One billion pixels for one billion stars
Gaia is Europe’s mission to take the first reliable census of the Milky Way
The first Gaia data release: 14 September 2016 (read more about the first Gaia data release).
Launch date and time: 19 December 2013, 09:12:19 UTC. Gaia reached its operational orbit on 14 January 2014. On 25 July 2014 Gaia started routine operations.
Watch the replay of Gaia's launch.
The Milky Way – our home galaxy. How big is the Milky Way? How old is it? How much does it weigh? When did it form? What shape is it? Where are the stars? How fast do they move?
Questions such as these will be answered for the first time by measurements from the satellite Gaia (why Gaia?).
Gaia is the European Space Agency satellite which will provide the first 6-Dimensional census of the Milky Way. Six dimensions means determining precise 3D distances, 3D motions and in addition determining the basic astrophysical properties for one billion stars, one percent of the stars in our Galaxy. Gaia will image the sky with its billion-pixel video camera for 5 years, delivering data which will revolutionise our view of the Milky Way, while making substantial advances in mapping our inner Solar system, testing gravity, and providing the first robust distance scale in cosmology.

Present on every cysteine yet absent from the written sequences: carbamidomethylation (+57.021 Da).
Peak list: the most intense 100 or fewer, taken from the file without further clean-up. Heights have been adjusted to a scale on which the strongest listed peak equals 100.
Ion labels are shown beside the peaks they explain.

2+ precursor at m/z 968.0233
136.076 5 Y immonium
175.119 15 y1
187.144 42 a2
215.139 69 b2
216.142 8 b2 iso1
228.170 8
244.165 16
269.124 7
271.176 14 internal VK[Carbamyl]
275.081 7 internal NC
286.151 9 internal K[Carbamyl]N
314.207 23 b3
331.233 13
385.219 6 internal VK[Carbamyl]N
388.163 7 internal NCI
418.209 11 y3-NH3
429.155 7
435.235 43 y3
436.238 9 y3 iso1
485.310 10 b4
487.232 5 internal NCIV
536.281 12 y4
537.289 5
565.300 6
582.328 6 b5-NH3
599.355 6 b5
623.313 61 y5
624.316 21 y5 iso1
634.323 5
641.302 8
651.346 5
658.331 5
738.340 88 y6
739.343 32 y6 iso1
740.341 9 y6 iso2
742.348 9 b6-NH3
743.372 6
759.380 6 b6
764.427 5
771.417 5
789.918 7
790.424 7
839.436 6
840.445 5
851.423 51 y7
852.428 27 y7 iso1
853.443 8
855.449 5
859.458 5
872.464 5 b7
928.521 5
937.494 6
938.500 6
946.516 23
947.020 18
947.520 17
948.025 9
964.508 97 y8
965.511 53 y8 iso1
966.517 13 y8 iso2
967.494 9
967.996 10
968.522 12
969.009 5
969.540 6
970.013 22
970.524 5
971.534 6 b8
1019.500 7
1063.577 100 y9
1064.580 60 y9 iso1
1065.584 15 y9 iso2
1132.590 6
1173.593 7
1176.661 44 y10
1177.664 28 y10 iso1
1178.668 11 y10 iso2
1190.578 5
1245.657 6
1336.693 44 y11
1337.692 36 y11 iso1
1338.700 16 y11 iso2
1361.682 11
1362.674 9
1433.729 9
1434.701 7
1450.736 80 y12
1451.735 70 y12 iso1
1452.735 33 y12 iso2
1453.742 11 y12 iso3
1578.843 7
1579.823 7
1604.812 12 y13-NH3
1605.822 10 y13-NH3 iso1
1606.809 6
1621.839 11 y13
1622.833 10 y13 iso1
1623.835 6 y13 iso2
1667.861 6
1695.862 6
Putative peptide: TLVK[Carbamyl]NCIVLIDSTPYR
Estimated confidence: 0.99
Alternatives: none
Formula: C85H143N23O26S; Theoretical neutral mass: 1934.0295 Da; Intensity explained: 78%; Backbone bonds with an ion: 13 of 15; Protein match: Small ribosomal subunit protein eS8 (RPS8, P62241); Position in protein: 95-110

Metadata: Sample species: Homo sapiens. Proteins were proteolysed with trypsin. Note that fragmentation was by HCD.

Why six dimensions? To understand this we need to consider how astronomers study the Universe. (See also Space velocities, radial velocities and proper motions.)
Gaia’s science ambitions are truly revolutionary. There are roughly 100 thousand million (100,000,000,000) stars in the Milky Way. Today we know accurate distances (one percent accuracy) to only a few hundred (seven hundred) of these. So we don’t know where stars really are, we don’t know how bright they really are, we don’t know how they are moving through space. Gaia will provide one-percent accurate distance for 10 million stars! And excitingly good distances for one billion stars. For the first time we will know what stars are like, where they are, how they are moving.
It is this multi-dimensional data which astrophysicists interpret to deduce where and when stars, their planets, and the chemical elements were formed, what else is there in the Milky Way we cannot see – mostly Dark Matter, and how the Milky Way itself came to form and become what it is today.
As if this weren’t impressive enough, Gaia will discover thousands of supernovae, tens of thousands of new planetary systems around other stars, will monitor hundreds of millions of variable stars, will study 500,000 quasars across the Universe, will measure how space-time is warped by the gravitational fields of the Sun and major planets, and provide our first census of asteroids in the inner Solar System.